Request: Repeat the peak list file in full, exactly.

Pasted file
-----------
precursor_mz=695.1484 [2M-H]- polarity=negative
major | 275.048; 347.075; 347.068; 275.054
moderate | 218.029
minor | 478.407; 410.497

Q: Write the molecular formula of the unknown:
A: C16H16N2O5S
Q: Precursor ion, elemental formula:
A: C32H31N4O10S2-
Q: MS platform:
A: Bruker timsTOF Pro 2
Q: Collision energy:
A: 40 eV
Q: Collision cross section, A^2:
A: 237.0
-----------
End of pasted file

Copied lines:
precursor_mz=695.1484 [2M-H]- polarity=negative
major | 275.048; 347.075; 347.068; 275.054
moderate | 218.029
minor | 478.407; 410.497

Q: Write the molecular formula of the unknown:
A: C16H16N2O5S
Q: Precursor ion, elemental formula:
A: C32H31N4O10S2-
Q: MS platform:
A: Bruker timsTOF Pro 2
Q: Collision energy:
A: 40 eV
Q: Collision cross section, A^2:
A: 237.0